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Stress: The difference between Wellness and Illness


Stress is the bodys non specific response to any demand made on it.

Stress is what happens when the perceived demands of a situation are greater than the perceived coping skills we believe we have to deal with the situation.

Definitions (Continued)

Stress is the way we respond physically, emotionally, and mentally various conditions, changes, and demands in life

Definitions (Continued)

Stressor = what we believe makes us feel that way Personal Interpretation = The critical point between A and B


The Stress Response

First known scientific research conducted by Walter Cannon. His study of shell shocked soldiers in WWI created the name Fight Flight Fright response.

This response is governed by the Autonomic Nervous System

(rules involuntary body functions)

Sympathetic Activation

Para Sympathetic De-activation

Stress begins in the Brain


primary Stress hormone corticotropin releasing factor (CRF). major pathways in the brain for CRF.


hypothalamus (major command center for hormone activation)

amygdala (crucial early warning system & emotional regulation)

Inside the Stress Response

Inside the Stress Response

What Happens?
1. Senses Sharpen 2. Blood pressure rises 3. Breath quickens and we take in more oxygen 4. Heart beats faster

5. Muscles tighten
6. Glucose & Fats are released into the bloodstream 7. Adrenal Glands release Cortisol, adrenaline and noradrenaline 8. Pituitary releases adrenocorticotropin (ACTH) 9. Reproductive, digestive and other growth systems are shut down. (energy conservation in the face of crisis) 10. Energy resources are redirected to the elimination of the stressor

Metabolism is activated

Another Look

Stress Brought to you by CRF CRF two major pathways: amygdala & hypothalamus.
Amygdala warns Hypothalamus command center connected to pituitary ACTH activates the adrenals producing:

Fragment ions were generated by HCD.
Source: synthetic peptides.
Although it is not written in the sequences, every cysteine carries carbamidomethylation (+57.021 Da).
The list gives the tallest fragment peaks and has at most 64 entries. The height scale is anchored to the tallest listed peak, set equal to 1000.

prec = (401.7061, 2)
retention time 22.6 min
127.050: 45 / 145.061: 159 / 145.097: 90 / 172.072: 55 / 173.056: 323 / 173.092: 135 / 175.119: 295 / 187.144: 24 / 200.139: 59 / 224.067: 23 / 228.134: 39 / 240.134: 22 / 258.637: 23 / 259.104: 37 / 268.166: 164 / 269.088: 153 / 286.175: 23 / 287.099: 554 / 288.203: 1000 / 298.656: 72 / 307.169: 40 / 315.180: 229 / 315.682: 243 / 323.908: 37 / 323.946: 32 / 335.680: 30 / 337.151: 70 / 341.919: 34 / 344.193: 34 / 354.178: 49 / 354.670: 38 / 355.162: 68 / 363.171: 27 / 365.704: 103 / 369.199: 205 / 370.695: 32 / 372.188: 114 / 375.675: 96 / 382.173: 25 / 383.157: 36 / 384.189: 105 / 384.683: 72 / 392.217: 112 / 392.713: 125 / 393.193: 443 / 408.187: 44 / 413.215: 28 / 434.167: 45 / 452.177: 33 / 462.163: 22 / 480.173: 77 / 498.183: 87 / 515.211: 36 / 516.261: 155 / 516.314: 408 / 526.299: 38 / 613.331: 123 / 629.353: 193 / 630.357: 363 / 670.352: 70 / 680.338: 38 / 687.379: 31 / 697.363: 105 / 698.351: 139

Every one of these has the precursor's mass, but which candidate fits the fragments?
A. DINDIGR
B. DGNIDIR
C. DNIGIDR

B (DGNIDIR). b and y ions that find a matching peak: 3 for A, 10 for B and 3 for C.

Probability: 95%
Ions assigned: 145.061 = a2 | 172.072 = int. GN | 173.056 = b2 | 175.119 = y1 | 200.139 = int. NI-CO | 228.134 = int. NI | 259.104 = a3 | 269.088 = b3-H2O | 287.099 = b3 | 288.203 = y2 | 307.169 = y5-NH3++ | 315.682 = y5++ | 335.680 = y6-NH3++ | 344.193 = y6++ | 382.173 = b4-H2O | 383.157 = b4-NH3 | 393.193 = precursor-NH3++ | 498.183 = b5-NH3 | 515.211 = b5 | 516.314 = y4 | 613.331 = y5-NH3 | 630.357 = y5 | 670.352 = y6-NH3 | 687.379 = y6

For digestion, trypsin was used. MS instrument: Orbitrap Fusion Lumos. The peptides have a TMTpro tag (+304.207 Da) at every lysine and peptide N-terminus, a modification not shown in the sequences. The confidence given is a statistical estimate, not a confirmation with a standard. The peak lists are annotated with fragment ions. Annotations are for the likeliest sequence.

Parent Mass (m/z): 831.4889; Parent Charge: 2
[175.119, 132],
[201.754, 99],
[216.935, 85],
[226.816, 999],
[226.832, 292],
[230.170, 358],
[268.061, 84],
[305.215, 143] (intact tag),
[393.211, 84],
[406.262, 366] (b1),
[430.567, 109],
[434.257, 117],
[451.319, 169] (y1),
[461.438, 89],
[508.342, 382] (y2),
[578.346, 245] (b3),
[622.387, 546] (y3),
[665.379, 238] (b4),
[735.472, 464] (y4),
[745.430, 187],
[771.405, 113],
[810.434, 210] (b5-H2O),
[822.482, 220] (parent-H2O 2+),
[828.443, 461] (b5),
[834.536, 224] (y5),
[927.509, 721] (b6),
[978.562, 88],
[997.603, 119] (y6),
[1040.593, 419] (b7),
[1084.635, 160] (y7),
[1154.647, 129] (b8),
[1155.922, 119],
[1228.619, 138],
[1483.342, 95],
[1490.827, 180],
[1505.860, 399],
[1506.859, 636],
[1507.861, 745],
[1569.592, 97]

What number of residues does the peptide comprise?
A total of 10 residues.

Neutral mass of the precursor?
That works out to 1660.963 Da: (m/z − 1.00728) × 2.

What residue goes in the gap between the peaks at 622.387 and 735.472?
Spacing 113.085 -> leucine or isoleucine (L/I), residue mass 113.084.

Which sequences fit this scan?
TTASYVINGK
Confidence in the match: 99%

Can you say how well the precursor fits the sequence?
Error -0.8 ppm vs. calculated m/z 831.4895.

Pituitary releases stress hormones including ACTH

Adrenaline Noradrenaline Cortisol

All of this results in the release of glucocorticoids and catecholamines increasing metabolism to send fuel in the form of glucose, triglycerides, and free fatty acids via the blood stream.

But it doesnt end here.

All this activity causes some systems to shut down most notably:
Reproduction Digestion

The Positive Side of Stress


increased energy allows people to accomplish things they never thought possible. or Flight helps us to rise to the challenge before us. actually enhances performance to a degree (e.g. optimal stress also known as Yerkes-Dodson Law).



Yerkes-Dodson Law

Performance or efficiency Performance

Stress or anxiety As stress increases, performance initially rises and then declines.

However, it is important to remember the ability to generate a fear response is a critical though unpleasant experience.

It can mean the difference between life or death.

Factors Affecting the Stress Response


Sense of Control
/ predictability your attitude and outlook knowledge and preparation ability to deal with your emotions

Certainty Your

Perception Your

Factors Affecting Your Stress Tolerance Level


support network A strong network of supportive friends and family members is an enormous buffer against lifes stressors. On the flip side, the more lonely and isolated you are, the greater your vulnerability to stress.

Factors Affecting Your Stress Tolerance Level - Cont.


sense of control If you have confidence in yourself and your ability to influence events and persevere through challenges, its easier to take stress in stride. People who are vulnerable to stress tend to feel like things are out of their control.

Factors Affecting Your Stress Tolerance Level - Cont.


attitude and outlook Stresshardy people have an optimistic attitude. They tend to embrace challenges, have a strong sense of humor, accept that change is a part of life, and believe in a higher power or purpose.